In the end, Sires thumped Vas, 3-1.  The story was big news in Hudson County, garnering the lead story in today’s Jersey Journal plus some election night coverage from Vas HQ by Journal reporter Jarrett Renshaw.

How about Vas’s hometown paper, the Gannett-owned Bob Ingle penned a generic “staff and wire report” (read: we were too cheap to send a reporter to Hudson County so we tried to do it by telephone) story that doesn’t even include a comment from the local candidate.

PoliticsNJ.com once again failed to link to any of today’s Jersey Journal coverage of the race (wow, there really is a paper in this state called Today’s Sunbeam). 

Maybe the site has an anti-Hudson bias.  Despite my constant nagging dating back a few years, PoliticsNJ.com has consistently ignored my e-mails asking when it will start linking to Al Sullivan’s fantastic ‘Between the Lines’ political column in the Hudson Reporter weekly newspaper.  Sullivan has been covering Hudson politics since the late 1990s and has inherited the esteemed mantle as the county’s best political writer since the 2003 passing of longtime Jersey Journal columnist Peter Weiss.

The Vas Incompetency Train Keeps Chugging Along

The Home News Tribune has an editorial today criticizing Mayor/Assemblyman/Congressional Candidate Joe Vas’ mismanagement of the Perth Amboy budget this year:

Perth Amboy property owners have every reason to feel squeamish about their city’s yet-to-be-finalized budget and the bite it will take out of their hides. For starters, the spending plan is months behind schedule for presentation to the state, a sure sign of trouble. Add to that the fact that the Department of Community Affairs has ordered City Hall to slice $8 million in anticipated revenues from the tab and the outlook is even more grim. While Mayor Joseph Vas has told residents to expect an increase in their property taxes of about $126 for a home assessed at the city’s average, the real figure could climb as high as $700, according to other estimates, made worse by the knowledge the city has been so lax in prepping for this year’s financial plan.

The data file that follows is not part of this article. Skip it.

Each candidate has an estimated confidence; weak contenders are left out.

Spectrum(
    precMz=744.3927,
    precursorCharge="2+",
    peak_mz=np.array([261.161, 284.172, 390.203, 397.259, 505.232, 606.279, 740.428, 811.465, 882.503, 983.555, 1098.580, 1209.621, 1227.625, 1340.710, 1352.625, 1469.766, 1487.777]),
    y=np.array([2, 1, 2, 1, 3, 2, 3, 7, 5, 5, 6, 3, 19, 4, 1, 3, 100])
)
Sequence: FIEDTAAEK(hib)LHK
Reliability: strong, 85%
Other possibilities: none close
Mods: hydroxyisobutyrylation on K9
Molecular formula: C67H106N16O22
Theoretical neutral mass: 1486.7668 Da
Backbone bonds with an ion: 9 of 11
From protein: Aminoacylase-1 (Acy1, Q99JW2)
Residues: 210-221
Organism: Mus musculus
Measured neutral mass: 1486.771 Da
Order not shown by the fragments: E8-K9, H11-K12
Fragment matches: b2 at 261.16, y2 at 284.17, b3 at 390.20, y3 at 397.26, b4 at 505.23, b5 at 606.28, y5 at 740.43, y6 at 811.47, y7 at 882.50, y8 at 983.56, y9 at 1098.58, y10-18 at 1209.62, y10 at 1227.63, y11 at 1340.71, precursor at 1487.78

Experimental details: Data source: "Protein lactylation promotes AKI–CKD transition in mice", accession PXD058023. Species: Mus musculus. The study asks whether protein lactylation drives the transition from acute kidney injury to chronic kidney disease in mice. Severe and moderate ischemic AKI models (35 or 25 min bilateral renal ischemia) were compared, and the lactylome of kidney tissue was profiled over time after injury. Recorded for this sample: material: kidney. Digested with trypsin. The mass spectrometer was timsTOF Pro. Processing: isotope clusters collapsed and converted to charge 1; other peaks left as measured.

“It’s not good,” Councilman David Szilagyi said last week. “I think the best-case scenario is we’re looking at a $3 (million) to $4 million gap.”

I’m no economist, but $3-4 million seems like a lot of money to me.

And why are they lacking these funds?  Turns out to be laziness on the part of Vas and his administration:

Perth Amboy failed to document to the state how certain revenues would be generated, according to the Department of Community Affairs. That means the city might not be able to claim certain income for budget purposes. Two items have already been dropped: $3 million from an extention of its water/wastewater utility lease and $1 million in emergency medical service billing reimbursements. Still up in the air are $2 million in revenue from the Middlesex County Recreation Grant Pool and $2 million from the YMCA Public Safety Complex Recreation Pool.

City officials have pledged to properly document these revenue streams in the future, but what of now? Vas has yet to explain these oversights to any degree of satisfaction, let alone move forcefully to rectify them. The sloppy planning could cost city residents dearly.

Isn’t this the sort of sort of weak, sloppy budgeting and fiscal policy that we’re trying to get rid of in Washington?  This is not the type of record I expect to see on a Republican candidate for Congress, not a Democrat.

But let’s hope this is simply incompetence and not a political maneuver to avoid releasing an ugly budget before the primary:

More sinister, it is legitimate to wonder whether the tardy unveiling of Perth Amboy’s budget wasn’t planned. Vas is a candidate in the June 6 Democratic Party primary for New Jersey’s 13th District seat in Congress. To delay bad budget news suits the mayor’s political aspirations.

After all of the scandals and missteps revealed about Vas in this primary – the support of drug dealers and sex offenders, the poor attendence at Committee meetings, and this budget mess – you have to wonder if he’ll face a stiff challenge for his Assembly seat next June.  I’ve already heard of people beginning to get their ducks in a row to give it a shot.